# Quantum ergodicity

In quantum chaos, a branch of mathematical physics, quantum ergodicity is a property of the quantization of classical mechanical systems that are chaotic in the sense of exponential sensitivity to initial conditions. Quantum ergodicity states, roughly, that in the high-energy limit, the probability distributions associated to energy eigenstates of a quantized ergodic Hamiltonian tend to a uniform distribution in the classical phase space. This is consistent with the intuition that the flows of ergodic systems are equidistributed in phase space. By contrast, classical completely integrable systems generally have periodic orbits in phase space, and this is exhibited in a variety of ways in the high-energy limit of the eigenstates: typically that some form of concentration or "scarring" occurs in the limit.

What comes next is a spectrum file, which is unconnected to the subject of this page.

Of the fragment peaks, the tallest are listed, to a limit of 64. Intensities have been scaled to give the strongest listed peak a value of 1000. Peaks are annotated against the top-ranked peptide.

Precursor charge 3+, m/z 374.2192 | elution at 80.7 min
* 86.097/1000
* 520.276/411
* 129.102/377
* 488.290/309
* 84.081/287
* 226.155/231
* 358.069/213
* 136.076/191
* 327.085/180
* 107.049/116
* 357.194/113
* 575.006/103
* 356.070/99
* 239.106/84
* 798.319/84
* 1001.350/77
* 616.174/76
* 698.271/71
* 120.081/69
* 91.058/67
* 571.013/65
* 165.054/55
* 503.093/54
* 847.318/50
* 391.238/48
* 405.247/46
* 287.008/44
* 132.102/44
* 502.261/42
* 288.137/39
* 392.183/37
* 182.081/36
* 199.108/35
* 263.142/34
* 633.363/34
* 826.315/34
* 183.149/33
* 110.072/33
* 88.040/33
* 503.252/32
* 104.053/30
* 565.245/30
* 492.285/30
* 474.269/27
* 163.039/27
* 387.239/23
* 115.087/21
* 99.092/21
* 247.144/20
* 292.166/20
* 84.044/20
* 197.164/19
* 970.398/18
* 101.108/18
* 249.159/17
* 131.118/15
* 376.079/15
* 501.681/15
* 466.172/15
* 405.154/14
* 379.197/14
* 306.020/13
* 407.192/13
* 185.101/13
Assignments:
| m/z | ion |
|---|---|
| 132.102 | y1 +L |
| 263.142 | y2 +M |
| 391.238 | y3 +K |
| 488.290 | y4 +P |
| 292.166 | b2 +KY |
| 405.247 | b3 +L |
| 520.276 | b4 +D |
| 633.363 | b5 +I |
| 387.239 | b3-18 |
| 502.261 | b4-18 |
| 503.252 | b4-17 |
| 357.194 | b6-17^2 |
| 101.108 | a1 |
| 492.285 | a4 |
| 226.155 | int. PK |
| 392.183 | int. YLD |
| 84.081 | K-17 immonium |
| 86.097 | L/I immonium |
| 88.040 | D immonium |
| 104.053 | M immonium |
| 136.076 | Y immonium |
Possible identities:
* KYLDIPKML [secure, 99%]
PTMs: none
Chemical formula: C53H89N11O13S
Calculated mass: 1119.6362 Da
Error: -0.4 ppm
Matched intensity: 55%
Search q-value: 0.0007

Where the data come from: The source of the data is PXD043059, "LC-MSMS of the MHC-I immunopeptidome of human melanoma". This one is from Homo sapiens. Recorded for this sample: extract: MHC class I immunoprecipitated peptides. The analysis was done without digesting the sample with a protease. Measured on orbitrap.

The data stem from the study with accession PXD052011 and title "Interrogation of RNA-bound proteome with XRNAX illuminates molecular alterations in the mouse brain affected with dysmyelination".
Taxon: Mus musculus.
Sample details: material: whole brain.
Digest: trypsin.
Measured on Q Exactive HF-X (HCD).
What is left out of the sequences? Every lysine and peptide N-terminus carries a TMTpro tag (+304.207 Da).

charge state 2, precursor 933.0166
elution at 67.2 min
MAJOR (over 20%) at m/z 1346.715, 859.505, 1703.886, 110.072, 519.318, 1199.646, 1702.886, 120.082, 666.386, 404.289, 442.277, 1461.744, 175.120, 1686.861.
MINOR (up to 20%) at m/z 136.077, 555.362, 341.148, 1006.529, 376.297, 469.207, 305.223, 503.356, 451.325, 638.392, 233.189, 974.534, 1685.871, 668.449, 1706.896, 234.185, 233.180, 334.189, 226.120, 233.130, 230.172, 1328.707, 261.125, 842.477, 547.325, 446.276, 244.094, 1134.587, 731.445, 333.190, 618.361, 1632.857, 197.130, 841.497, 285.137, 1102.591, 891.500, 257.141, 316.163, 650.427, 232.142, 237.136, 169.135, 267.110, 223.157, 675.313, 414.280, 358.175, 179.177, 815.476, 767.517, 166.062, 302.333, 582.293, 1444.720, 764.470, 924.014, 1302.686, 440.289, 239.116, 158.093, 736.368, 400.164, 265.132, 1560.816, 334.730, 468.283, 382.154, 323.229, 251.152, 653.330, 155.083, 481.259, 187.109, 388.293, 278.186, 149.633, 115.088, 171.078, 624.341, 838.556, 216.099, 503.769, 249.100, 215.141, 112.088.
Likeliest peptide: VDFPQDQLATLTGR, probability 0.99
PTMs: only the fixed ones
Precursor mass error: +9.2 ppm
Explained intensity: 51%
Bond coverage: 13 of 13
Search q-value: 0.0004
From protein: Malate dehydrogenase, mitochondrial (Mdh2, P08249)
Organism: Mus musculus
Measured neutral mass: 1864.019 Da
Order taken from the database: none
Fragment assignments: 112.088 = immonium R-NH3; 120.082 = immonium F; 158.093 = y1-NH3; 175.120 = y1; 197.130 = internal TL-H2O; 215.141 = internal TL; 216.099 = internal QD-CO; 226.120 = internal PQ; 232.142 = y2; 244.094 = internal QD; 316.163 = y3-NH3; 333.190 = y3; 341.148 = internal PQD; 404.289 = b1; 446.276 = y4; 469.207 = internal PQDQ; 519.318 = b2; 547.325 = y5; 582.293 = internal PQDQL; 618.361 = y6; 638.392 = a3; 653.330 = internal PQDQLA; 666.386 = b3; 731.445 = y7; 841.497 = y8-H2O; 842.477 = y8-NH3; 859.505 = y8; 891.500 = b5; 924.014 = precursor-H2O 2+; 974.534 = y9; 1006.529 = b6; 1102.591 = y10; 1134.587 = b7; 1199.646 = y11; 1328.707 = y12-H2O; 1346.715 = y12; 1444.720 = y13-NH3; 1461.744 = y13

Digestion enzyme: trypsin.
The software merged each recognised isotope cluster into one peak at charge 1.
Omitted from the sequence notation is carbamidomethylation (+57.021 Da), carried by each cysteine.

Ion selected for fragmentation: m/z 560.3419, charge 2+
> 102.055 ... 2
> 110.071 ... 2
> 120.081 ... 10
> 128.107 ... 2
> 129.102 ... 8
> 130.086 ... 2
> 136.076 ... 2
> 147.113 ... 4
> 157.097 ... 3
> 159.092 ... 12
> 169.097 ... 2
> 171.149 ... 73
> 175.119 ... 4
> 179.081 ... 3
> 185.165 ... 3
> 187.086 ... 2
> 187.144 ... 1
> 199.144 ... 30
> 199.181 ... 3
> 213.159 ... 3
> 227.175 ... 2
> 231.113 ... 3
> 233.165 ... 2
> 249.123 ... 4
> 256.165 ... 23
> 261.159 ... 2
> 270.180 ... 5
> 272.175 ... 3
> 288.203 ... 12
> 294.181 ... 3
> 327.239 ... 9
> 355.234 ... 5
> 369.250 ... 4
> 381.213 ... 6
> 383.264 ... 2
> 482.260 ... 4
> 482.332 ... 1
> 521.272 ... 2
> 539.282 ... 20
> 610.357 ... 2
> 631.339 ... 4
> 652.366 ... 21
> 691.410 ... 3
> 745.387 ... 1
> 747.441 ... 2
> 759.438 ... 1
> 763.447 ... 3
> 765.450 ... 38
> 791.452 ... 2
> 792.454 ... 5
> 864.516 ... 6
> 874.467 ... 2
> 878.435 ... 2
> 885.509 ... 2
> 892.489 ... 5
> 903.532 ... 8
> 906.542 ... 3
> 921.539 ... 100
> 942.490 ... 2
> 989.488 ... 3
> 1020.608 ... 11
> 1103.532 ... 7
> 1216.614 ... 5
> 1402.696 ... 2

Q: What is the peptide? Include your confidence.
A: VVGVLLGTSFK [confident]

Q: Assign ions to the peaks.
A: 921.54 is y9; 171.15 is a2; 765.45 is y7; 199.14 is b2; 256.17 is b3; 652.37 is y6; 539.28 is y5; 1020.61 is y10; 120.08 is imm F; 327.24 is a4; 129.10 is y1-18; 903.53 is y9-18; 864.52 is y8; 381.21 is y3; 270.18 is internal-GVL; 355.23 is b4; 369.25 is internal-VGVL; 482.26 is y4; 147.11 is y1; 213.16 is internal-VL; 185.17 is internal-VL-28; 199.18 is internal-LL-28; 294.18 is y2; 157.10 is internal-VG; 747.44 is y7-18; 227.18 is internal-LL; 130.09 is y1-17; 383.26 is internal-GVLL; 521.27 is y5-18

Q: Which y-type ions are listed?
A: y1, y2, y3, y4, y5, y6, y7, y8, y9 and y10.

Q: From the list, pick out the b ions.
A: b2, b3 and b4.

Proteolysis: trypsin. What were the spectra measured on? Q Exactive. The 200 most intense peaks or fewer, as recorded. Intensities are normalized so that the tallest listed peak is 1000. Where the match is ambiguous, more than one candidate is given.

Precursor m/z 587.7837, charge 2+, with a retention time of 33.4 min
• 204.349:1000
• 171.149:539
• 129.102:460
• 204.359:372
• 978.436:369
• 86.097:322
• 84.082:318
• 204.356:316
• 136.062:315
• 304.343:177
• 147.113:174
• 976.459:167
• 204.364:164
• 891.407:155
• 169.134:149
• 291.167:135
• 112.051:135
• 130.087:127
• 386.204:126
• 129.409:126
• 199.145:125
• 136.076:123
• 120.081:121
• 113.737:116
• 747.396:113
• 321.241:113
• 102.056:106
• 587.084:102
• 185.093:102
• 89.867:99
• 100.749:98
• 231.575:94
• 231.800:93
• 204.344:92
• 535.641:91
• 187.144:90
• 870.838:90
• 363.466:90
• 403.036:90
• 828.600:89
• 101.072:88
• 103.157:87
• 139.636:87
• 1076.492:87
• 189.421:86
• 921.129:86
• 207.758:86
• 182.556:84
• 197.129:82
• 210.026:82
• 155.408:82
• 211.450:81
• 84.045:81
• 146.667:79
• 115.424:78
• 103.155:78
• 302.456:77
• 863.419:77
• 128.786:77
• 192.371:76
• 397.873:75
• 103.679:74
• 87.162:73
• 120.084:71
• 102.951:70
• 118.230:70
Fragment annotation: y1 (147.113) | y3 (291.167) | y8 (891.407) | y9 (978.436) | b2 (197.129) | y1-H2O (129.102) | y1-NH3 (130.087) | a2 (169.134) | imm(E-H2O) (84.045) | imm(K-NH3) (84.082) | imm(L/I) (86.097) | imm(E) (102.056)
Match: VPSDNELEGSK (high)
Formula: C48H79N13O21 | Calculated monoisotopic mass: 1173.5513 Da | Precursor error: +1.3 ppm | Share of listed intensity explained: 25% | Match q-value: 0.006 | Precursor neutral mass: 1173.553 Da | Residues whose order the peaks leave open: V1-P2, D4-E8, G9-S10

The model case of a Hamiltonian is the geodesic Hamiltonian on the cotangent bundle of a compact Riemannian manifold. The quantization of the geodesic flow is given by the fundamental solution of the Schrödinger equation

${\displaystyle U_{t}=\exp(it{\sqrt {\Delta }})}$

where ${\displaystyle {\sqrt {\Delta }}}$ is the square root of the Laplace-Beltrami operator. The quantum ergodicity theorem of Shnirelman, Yves Colin de Verdière, and Zelditch (de) states that a compact Riemannian manifold whose unit tangent bundle is ergodic under the geodesic flow is also ergodic in the sense that the probability density associated to the nth eigenfunction of the Laplacian tends weakly to the uniform distribution on the unit cotangent bundle as n → ∞ in a subset of the natural numbers of natural density equal to one. Quantum ergodicity can be formulated as a non-commutative analogue of the classical ergodicity (T. Sunada).